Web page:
Christian faith affirms the reality of progressive revelation; without it, the New Testament would be, not new, but only a different version of the Old Testament. For Christians, the New Testament bears witness to a revelation that is more complete than what we find in the Old Testament. And even in the New Testament we can see some developing insight into revelation, as when the church, after considerable discussion, came to see that God does not require male Gentile converts to be circumcised.
What usually worries us about the idea of progressive revelation is the possibility that there could be a revelation more ultimate than Jesus Christ or a witness to revelation more ultimate than the New Testament. The Church of Latter Day Saints, for instance, professes to have a revelation that goes beyond and adds to the revelation of Christ to which the New Testament bears witness. Muslim theology claims that Mohammed received from God the ultimate revelation that gives the true interpretation of Jesus Christ’s significance. It is these sorts of beliefs that make the idea of progressive revelation problematic.
Jesus Christ is the
ultimate revelation of God
It is a bedrock element of the Christian faith that there is no revelation more ultimate than Jesus Christ and no witness to that revelation more ultimate than the New Testament. The basis of this belief is the affirmation that Jesus Christ is the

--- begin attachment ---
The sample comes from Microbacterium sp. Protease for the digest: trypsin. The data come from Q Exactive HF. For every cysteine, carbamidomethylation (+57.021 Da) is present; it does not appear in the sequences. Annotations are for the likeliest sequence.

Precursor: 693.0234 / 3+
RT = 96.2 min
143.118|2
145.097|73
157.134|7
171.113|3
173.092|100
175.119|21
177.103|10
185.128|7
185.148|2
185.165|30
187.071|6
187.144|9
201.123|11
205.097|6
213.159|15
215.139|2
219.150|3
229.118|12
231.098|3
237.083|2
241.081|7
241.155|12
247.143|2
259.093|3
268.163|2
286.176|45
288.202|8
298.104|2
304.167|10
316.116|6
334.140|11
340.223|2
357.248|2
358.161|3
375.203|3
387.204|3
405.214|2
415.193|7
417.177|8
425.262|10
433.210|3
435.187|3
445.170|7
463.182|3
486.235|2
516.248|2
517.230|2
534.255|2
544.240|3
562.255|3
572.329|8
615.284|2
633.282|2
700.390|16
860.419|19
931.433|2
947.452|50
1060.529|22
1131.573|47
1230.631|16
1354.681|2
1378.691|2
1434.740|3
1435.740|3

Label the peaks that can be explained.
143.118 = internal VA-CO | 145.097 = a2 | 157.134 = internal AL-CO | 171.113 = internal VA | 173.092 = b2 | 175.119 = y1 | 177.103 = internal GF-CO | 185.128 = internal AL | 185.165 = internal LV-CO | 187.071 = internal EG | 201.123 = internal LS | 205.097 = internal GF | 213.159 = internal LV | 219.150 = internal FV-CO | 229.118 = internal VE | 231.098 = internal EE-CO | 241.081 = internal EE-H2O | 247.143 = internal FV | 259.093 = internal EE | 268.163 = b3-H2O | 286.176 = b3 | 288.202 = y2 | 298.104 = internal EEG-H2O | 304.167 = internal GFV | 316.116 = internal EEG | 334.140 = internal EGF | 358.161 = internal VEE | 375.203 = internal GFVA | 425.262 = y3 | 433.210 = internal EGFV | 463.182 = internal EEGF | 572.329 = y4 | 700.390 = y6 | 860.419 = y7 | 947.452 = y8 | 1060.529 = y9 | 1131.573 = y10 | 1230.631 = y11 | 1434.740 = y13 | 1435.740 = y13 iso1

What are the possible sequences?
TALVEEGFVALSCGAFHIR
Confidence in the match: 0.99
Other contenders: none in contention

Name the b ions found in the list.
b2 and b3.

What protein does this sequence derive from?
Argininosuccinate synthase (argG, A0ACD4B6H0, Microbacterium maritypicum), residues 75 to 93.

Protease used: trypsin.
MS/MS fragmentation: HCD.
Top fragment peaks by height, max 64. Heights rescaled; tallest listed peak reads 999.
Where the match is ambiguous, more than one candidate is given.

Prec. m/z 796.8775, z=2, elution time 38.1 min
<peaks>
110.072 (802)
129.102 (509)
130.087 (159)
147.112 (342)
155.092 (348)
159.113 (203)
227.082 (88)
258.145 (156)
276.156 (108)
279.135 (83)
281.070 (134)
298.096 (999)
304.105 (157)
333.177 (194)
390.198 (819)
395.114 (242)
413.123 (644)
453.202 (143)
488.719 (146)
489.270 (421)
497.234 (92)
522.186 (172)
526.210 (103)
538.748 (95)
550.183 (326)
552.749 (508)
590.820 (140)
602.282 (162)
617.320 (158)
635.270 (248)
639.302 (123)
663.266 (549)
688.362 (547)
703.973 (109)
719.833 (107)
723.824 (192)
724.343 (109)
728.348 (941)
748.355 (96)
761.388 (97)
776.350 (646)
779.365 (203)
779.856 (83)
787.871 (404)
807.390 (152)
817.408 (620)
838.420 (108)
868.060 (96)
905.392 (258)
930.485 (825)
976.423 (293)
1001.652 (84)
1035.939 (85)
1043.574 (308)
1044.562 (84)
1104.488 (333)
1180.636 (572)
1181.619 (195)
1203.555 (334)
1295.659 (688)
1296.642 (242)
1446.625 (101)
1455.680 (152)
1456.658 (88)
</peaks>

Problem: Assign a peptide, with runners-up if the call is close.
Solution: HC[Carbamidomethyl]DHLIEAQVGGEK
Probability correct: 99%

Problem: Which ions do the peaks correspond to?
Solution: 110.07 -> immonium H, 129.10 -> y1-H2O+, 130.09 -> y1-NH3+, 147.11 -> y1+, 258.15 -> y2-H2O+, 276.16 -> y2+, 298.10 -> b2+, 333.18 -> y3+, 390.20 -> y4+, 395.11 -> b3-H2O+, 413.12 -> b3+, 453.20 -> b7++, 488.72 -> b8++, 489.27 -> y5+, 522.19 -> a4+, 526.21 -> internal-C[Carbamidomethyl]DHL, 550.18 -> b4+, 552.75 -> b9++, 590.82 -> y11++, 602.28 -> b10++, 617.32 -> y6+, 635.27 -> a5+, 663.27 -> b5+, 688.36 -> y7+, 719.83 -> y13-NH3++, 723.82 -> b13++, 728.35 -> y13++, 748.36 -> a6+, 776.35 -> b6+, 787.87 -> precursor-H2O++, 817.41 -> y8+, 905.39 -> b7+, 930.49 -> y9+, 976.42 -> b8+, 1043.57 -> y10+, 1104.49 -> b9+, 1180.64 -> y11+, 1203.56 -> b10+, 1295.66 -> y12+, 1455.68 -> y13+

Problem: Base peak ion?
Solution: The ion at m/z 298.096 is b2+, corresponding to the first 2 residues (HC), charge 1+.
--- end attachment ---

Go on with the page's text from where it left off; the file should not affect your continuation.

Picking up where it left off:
Logos, the word of God, incarnate. Before Jesus Christ there were many preliminary expressions of the word of God, such as Moses’ law or the declarations of the Old Testament’s prophets, but Jesus Christ is the word of God itself, and not merely an expression of that word. It is also a fundamental conviction of the Christian faith that the New Testament is the unsurpassable witness to the revelation of Jesus Christ and is so because it rests on the testimony of Jesus’ apostles.
However, revelation is not only something sent but is also something received. Revelation that is not received by human eyes and ears and minds is not yet revelation. There can, accordingly, be a development in the human understanding of revelation–a growing awareness of the implications of revelation. So, although in one sense no revelation can surpass Jesus Christ and the New Testament’s witness to Jesus Christ, there is a developing history in which God’s revelation is understood with increasing insight.
The possibility of such a developing history is grounded in the fact that the revelation of Jesus requires the illumination of the Holy Spirit. The Spirit teaches disciples (John 14:26) and guides them into the truth (John 16:13). This Johannine theme reminds us that revelation must be received and that our minds must be suitably disposed by the Spirit to receive it. History shows us that the Spirit’s attempt to lead the church into truth is progressive, even if the pace of progress is frustratingly slow and uneven.